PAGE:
Nike AJ1 Explorers XX
The 1 Reimagined started with a deck of cards. Each of the 80 cards depicts a unique archetype, which stems from ancient characteristics that exist on the spectrum of human consciousness. After studying their target consumer, the design team narrowed their scope to five archetypes that they believed to represent a facet of the contemporary woman: The Sage, The Lover, The Jester, The Explorer, and The Rebel. Symbolizing each archetype, there are five redesigned silhouettes of both the Air Force 1 (AF1) and Air Jordan 1 (AJ1).
The Air Jordan 1 was designed for the man himself in the mid-1980s and rose to notoriety after a young and irreverent Jordan was banned from wearing it on the court due to their black and red colorway violating the NBA's rules regarding sneaker uniformity. The Air Force 1, another iconic silhouette created for the court, just celebrated its 35th anniversary in 2017. Neither shoe has been typically used for athletic purposes since technology moved on from the clunky and flat sole, but both have had a stronghold in streetwear since their advent.
Headed up by specialists in color, material, and product, Nike's designers came up with an inventively sculptural line of sneakers with The 1 Reimagined. "The goal and the challenge was to create a collection that was boldly wearable, which women can wear to push the edges of their style," says Material Design Director Marie Crow. "The output is the ten silhouettes made up of rich materials like suede, leather and velvet so not only are the sneakers provocative, they are also premium."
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With a clean just off white palette, the focus is on form and the artfully altered characteristics of each sneaker. Completely reinvented and at times unrecognizable, the new icons come in an extreme range of silhouette--from high tops that climb the lower calf, as with the utilitarian AJ1 Explorer XX, to soft nubuck slips, seen in the simple and sophisticated AF1 Lover XX. Each sneaker is a complete departure from its original form. Many of the ten silhouettes do away with laces all together, opting for a slip-in or zip-up style (finished, of course, with a Jumpman pull-tab). The designers have twisted and flipped these shoes to fit into each of the five characteristics that paint the personality of a woman.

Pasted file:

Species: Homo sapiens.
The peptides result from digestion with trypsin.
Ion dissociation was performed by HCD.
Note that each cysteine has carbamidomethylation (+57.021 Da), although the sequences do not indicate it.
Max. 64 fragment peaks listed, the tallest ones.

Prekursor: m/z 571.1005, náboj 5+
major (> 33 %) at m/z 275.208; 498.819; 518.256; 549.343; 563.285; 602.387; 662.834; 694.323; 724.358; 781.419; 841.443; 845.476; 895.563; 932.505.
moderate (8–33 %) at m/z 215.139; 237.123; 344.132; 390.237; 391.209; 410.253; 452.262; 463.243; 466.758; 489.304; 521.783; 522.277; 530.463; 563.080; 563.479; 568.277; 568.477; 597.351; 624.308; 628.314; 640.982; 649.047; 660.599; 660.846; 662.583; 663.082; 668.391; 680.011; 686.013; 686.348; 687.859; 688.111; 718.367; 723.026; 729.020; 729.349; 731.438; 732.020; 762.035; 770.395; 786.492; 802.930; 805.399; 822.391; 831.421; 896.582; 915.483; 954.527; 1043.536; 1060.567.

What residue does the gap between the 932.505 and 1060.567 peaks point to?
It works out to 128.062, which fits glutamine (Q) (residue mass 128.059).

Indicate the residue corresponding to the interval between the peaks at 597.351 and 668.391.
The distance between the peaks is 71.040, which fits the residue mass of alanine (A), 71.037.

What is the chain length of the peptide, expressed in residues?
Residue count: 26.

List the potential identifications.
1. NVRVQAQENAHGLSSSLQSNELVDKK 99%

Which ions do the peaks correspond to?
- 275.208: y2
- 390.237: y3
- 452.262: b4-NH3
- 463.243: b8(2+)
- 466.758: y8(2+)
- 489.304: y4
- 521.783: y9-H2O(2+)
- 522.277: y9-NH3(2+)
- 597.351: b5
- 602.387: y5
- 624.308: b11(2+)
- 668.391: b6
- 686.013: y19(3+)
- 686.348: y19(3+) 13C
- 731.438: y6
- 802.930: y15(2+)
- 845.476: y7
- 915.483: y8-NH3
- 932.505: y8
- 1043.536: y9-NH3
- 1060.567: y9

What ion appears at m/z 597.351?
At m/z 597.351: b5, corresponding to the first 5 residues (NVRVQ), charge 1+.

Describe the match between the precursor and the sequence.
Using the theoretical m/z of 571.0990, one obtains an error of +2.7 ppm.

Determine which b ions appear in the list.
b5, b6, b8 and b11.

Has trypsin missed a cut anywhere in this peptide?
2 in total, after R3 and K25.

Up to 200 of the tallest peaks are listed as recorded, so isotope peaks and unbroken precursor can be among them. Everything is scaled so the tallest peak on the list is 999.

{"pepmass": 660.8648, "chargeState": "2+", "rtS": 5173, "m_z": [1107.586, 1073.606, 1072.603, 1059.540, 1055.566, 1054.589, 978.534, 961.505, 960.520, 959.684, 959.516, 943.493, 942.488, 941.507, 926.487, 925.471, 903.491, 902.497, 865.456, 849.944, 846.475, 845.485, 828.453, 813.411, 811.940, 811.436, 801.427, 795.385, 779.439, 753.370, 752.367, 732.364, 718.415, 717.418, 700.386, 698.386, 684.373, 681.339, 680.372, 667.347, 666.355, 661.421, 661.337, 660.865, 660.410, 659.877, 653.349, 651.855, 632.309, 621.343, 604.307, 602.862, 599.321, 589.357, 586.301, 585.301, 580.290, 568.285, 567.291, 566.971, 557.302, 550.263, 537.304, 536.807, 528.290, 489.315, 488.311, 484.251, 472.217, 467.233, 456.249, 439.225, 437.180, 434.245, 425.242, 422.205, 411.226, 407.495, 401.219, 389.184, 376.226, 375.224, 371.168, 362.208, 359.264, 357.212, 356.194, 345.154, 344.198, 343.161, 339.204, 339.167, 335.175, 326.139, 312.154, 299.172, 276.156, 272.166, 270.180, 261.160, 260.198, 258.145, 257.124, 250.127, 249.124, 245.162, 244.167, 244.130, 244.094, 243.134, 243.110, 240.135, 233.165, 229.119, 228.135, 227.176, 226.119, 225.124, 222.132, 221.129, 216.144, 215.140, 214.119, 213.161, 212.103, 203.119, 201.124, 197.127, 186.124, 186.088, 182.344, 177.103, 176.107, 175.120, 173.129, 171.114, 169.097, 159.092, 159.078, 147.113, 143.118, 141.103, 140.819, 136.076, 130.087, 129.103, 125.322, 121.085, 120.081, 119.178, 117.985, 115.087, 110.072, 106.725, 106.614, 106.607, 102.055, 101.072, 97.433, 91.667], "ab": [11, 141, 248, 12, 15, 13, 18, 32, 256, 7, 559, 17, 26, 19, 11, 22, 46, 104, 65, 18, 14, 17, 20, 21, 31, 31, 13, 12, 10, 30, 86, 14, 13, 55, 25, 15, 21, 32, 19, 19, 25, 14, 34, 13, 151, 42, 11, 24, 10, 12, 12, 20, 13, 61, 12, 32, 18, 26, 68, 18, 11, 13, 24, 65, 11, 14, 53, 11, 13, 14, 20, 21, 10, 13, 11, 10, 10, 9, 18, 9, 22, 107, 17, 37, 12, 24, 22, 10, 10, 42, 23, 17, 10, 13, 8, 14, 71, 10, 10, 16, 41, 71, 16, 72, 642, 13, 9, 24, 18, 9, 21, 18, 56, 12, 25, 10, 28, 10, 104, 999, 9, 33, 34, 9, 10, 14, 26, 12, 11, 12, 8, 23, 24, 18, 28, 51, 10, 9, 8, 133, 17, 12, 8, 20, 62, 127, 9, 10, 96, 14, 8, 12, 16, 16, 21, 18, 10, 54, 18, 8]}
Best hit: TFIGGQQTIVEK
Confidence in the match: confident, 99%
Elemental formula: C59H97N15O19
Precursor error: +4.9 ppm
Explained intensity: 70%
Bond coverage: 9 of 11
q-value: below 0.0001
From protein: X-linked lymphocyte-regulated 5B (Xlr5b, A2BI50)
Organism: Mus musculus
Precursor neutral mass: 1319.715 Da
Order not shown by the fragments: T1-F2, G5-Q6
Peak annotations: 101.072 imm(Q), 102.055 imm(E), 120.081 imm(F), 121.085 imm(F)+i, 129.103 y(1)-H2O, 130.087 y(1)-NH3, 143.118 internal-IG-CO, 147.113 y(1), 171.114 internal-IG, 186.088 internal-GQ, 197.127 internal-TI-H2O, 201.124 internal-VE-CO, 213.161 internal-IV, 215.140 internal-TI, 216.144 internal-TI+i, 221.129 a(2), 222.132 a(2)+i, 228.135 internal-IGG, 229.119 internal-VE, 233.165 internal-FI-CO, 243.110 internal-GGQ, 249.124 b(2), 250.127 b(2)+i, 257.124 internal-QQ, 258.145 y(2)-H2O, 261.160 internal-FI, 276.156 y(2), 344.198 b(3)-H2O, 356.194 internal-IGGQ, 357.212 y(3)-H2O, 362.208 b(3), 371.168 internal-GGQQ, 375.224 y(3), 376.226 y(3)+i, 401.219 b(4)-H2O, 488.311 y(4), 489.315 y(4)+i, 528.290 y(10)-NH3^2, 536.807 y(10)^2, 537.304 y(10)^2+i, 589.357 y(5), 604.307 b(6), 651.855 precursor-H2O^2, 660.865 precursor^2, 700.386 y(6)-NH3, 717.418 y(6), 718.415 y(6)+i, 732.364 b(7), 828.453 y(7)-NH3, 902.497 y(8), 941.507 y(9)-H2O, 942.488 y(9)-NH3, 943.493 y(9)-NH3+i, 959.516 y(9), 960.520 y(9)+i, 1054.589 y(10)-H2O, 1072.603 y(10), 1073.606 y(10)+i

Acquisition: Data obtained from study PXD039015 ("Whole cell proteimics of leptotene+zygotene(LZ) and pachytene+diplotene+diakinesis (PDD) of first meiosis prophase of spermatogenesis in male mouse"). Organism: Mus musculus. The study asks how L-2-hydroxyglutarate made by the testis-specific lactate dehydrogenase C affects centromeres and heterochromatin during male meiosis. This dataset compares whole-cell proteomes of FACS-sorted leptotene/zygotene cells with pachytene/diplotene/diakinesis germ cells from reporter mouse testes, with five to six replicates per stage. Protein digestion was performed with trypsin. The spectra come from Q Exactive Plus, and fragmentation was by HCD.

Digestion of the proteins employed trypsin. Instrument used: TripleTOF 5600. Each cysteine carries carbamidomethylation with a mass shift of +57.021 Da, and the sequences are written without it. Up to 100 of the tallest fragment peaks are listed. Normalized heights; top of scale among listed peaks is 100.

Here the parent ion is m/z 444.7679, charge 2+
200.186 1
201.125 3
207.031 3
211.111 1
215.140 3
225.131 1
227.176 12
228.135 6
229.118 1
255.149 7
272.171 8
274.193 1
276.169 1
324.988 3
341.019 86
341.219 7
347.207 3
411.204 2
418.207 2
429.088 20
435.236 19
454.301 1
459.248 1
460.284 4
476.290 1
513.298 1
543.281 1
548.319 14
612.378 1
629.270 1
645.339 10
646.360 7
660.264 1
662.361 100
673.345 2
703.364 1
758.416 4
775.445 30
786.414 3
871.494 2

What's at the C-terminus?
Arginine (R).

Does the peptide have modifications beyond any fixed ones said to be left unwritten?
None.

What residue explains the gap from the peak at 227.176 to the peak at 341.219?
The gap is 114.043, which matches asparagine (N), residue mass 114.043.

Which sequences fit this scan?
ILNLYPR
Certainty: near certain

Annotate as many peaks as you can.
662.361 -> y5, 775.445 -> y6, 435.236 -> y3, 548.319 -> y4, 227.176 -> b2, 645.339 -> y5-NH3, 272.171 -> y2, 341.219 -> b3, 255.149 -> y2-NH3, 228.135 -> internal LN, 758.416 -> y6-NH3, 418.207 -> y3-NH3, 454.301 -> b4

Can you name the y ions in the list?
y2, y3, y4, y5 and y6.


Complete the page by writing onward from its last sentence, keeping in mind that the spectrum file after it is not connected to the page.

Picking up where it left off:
By reinventing icons, Nike is playing on its strengths while paying attention to a consumer base who yearns to have their individuality appreciated. "What I was most excited about was pushing what design can do with our most iconic footwear to ultimately create provocative silhouettes to bring sneaker style to a new place," explains Georgina James, Senior Creative Director of Women's Footwear.
Nike AF1 Explorers XX
From its genesis, Nike set out to make us run faster and jump higher, and they succeeded. But something else pretty incredible happened entirely by accident. Nike products started showing up beneath the hem of our jeans, not just our track pants. The 1 Reimagined collection is available in sizes up to women's 12 (US), with plans to expand to ensure the line is inclusive of both men and women. From sole technology that propels the foot forward to a shoe that propels a unique voice, Nike continues to build a platform for innovation and creativity, spanning from field to street and inclusive of all who stand in between.
Written by Charlotte Lethbridge
Illustrations by Aimee Levy
Photography by Jim Turner